DoubleLocker ransomware encrypts Android files and changes your PIN
The world's first ever Android ransomware that abuses Android Accessibility Services has been called DoubleLocker in honour of its ability to change a device's PIN and encrypt the data on the device.
ESET researchers discovered what they call the ‘innovative ransomware', has ‘powerful tools' for money extortion – enough that it is the first of its kind targeting Android systems.
According to the researcher who discovered the malware, Lukáš Štefanko, DoubleLocker misuses Android's accessibility services.
DoubleLocker has its roots in the well-known banking Trojan called Android.BankBot.2.11.origin.
“Its payload can change the device's PIN, preventing the victim from accessing their device and also encrypts the victim's data. Such a combination hasn't been seen yet in the Android ecosystem,” Štefanko says.
He also says it would be simple to add capability for harvesting banking credentials and wiping accounts.
“The additional functionality would turn this malware into what could be called a ransom-banker.
DoubleLocker is distributed through a fake Adobe Flash Player app hosted on compromised websites.
When it is installed, it requests activation of ‘Google Play Service', gains accessibility permissions and device administrator rights.
“Setting itself as a default home app – a launcher – is a trick that improves the malware's persistence. Whenever the user clicks on the home button, the ransomware gets activated and the device gets locked again. Thanks to using the accessibility service, the user doesn't know that they launch malware by hitting Home,” he explains.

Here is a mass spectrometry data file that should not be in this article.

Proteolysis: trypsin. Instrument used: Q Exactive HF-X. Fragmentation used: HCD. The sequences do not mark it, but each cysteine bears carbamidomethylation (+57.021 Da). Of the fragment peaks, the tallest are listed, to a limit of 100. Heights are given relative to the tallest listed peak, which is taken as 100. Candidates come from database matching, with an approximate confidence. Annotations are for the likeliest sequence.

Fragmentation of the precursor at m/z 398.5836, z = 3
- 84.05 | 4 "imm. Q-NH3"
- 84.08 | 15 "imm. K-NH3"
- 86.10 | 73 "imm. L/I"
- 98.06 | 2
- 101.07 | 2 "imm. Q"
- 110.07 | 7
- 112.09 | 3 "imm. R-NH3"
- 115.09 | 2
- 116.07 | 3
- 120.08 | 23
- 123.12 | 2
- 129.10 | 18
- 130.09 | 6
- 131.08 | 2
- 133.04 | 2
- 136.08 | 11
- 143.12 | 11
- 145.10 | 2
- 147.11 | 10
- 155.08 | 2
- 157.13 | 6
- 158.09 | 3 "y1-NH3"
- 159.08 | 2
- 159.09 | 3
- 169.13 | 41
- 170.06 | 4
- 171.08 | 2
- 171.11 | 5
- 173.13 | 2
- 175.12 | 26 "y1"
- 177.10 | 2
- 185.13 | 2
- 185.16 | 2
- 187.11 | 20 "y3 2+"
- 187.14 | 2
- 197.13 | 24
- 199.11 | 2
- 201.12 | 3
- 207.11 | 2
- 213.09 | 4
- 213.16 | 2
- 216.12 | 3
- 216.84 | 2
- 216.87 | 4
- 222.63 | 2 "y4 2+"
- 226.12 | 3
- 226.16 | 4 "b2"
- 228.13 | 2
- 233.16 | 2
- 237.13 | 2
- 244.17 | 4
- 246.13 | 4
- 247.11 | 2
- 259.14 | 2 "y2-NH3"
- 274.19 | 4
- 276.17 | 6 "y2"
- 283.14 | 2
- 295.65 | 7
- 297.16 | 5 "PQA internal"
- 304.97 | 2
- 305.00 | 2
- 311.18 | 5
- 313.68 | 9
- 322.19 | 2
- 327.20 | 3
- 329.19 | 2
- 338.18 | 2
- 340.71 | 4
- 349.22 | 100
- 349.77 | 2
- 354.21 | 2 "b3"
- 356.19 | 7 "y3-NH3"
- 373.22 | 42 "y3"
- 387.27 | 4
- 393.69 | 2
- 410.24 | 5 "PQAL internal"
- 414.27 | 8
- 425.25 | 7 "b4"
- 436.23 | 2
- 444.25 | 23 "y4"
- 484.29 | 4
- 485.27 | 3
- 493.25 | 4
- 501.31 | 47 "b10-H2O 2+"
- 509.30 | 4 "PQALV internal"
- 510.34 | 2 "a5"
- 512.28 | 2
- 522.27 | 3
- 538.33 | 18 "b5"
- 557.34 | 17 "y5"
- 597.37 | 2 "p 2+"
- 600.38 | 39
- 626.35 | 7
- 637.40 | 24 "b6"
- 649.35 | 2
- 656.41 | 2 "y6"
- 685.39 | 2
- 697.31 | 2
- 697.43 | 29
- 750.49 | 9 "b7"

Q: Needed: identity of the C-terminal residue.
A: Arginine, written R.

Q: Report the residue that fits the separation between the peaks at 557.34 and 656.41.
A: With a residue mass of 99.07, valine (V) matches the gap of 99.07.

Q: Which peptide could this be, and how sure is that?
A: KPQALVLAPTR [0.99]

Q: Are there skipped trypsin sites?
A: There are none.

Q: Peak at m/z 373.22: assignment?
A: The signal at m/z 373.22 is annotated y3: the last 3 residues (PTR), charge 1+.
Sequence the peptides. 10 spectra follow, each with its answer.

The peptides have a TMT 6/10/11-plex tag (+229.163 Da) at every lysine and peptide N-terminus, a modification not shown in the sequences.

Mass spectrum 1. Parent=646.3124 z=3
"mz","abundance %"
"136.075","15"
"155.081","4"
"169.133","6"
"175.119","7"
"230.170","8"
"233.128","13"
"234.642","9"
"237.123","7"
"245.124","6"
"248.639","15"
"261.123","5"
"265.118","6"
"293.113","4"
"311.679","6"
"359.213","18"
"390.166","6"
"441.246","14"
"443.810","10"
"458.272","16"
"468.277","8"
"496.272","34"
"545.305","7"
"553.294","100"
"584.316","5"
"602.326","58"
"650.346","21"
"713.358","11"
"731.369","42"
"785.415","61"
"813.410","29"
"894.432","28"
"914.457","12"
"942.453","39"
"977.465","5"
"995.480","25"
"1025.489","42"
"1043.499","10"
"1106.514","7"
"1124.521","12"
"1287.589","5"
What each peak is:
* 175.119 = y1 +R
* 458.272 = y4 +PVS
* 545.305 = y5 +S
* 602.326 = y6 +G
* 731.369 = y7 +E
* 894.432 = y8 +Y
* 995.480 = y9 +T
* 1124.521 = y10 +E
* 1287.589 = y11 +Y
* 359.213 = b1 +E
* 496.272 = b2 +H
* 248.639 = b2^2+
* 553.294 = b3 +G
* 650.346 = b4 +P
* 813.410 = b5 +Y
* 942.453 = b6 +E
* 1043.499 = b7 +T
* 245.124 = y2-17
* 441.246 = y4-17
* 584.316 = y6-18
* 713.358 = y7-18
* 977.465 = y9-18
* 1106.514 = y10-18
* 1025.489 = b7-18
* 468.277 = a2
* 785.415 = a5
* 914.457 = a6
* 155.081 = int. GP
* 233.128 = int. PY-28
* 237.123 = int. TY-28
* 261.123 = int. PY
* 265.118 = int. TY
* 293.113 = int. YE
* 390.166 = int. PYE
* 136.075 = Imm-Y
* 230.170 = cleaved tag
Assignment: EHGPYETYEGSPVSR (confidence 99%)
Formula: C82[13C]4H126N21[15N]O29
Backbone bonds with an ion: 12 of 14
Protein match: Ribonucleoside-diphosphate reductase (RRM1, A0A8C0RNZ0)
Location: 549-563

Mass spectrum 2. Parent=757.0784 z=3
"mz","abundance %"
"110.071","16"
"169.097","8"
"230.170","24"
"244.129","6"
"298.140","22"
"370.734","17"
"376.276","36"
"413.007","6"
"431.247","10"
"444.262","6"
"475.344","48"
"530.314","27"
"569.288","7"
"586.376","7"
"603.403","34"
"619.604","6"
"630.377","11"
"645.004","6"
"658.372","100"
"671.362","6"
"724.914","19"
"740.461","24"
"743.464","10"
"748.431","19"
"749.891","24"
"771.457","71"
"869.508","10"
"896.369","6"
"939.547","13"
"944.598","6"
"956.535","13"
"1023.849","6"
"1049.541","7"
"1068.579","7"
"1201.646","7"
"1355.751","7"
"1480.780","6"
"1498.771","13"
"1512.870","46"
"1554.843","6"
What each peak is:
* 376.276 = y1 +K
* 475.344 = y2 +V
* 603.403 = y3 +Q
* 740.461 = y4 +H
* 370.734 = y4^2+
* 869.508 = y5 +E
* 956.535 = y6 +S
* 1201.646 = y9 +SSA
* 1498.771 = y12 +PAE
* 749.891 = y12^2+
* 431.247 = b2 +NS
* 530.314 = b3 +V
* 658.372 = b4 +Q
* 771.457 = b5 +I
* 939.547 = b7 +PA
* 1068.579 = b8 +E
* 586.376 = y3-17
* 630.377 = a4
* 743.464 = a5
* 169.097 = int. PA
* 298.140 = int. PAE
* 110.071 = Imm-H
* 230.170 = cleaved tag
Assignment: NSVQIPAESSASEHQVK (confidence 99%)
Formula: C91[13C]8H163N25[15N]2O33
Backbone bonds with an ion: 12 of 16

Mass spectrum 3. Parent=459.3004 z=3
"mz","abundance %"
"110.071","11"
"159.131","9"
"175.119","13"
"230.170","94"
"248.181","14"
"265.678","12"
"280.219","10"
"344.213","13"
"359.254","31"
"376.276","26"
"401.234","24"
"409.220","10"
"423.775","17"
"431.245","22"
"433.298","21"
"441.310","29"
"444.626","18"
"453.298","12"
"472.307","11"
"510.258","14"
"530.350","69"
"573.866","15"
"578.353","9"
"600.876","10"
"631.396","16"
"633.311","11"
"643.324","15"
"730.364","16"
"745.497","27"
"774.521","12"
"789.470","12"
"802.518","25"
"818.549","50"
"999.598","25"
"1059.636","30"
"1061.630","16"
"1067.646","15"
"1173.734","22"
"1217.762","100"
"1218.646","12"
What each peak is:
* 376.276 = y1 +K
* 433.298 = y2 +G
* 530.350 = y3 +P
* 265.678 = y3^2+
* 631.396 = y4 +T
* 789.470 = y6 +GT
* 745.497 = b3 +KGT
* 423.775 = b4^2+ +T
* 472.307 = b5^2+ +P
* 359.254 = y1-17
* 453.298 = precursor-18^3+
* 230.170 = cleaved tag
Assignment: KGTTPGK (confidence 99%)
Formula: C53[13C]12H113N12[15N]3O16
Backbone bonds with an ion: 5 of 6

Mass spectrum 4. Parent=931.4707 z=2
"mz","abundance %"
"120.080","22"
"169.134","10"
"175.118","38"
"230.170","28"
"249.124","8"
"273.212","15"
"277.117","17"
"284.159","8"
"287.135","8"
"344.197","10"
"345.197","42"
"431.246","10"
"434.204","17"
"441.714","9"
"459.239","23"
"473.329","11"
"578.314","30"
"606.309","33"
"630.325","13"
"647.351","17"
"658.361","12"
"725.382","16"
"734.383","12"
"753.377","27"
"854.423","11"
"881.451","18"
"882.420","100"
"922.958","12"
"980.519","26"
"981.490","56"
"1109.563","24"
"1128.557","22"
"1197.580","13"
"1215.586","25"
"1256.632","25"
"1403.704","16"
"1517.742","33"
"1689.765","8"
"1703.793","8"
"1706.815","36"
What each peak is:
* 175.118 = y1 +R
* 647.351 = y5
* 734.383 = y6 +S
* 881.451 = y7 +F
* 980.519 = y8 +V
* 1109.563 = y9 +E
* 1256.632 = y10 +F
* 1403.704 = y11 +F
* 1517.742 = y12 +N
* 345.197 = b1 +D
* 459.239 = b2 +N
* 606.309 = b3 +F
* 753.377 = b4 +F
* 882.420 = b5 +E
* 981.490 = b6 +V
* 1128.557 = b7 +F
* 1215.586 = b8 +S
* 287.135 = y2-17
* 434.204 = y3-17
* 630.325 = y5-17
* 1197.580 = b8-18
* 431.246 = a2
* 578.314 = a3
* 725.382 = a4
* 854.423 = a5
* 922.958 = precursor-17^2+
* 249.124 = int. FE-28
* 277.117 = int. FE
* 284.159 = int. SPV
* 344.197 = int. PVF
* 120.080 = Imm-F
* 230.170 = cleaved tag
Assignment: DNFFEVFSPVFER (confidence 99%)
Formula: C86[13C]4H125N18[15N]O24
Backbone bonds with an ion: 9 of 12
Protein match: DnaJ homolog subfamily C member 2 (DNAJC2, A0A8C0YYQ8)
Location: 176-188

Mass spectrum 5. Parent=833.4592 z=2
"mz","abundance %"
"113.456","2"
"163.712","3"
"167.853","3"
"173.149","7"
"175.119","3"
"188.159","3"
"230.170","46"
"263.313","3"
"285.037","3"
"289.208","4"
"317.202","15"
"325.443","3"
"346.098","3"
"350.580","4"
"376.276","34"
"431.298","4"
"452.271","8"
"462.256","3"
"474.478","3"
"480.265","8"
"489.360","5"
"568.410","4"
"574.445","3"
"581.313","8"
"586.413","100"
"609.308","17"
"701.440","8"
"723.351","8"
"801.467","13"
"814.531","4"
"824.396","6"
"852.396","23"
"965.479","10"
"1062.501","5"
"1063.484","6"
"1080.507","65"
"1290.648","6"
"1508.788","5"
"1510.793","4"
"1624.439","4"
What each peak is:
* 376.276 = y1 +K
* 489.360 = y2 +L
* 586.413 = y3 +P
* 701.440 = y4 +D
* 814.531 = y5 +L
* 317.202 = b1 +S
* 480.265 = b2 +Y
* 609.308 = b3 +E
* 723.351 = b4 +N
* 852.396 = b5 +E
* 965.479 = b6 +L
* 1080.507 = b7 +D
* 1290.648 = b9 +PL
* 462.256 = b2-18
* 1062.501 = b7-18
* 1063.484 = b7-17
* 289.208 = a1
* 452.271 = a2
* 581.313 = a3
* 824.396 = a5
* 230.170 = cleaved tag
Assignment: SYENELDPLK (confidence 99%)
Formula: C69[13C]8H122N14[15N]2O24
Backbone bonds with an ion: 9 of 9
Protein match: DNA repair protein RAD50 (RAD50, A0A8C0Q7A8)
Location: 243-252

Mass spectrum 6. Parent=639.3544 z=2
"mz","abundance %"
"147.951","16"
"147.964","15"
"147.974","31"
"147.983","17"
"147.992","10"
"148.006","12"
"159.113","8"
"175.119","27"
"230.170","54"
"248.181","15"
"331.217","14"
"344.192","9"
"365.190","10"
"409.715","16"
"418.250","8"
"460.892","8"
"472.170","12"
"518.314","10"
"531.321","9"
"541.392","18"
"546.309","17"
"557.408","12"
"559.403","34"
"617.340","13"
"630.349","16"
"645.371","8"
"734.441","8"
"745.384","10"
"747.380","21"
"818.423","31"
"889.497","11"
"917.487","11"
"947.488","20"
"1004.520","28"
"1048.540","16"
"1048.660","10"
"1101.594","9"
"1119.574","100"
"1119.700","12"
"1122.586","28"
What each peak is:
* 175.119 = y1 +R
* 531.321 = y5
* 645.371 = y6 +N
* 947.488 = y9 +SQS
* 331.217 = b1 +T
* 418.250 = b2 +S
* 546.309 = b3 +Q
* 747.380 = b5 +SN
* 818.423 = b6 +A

The ransomware then changes the device's PIN to a random number that is not stored by the attackers, which means recovery is impossible.
However, if users pay the ransom demand, the attacker is able to remotely reset the PIN and unlock the device.
The second wave of the campaign locks all files on the device by encrypting them through the AES algorithm. Researchers say there is no way to recover files without getting the decryption key from the attackers.
Currently the ransom demand is 0.0130 bitcoins (US$54) and must be paid within 24 hours. If it is not paid in time, the data is not deleted but does still remain encrypted.
Although the attackers say that victims will not get their files back if they block or remove the ransomware, anyone with quality security solutions should be safe from it.
However, there is no way to get back data stored on the device. For those who are infected with DoubleLocker, there are two methods of recourse:
Factory reset the phone; or for rooted devices in debug mode before the ransomware installed, there is a way to get past the PIN lock.
“If this condition is met, then the user can connect to the device by ADB and remove the system file where the PIN is stored by Android. This operation unlocks the screen so that the user can access their device. Then, working in safe mode, the user can deactivate device administrator rights for the malware and uninstall it. In some cases, a device reboot is needed,” researchers say.
“DoubleLocker serves as just another reason for mobile users to have a quality security solution installed, and to back up their data on a regular basis,” Štefanko concludes.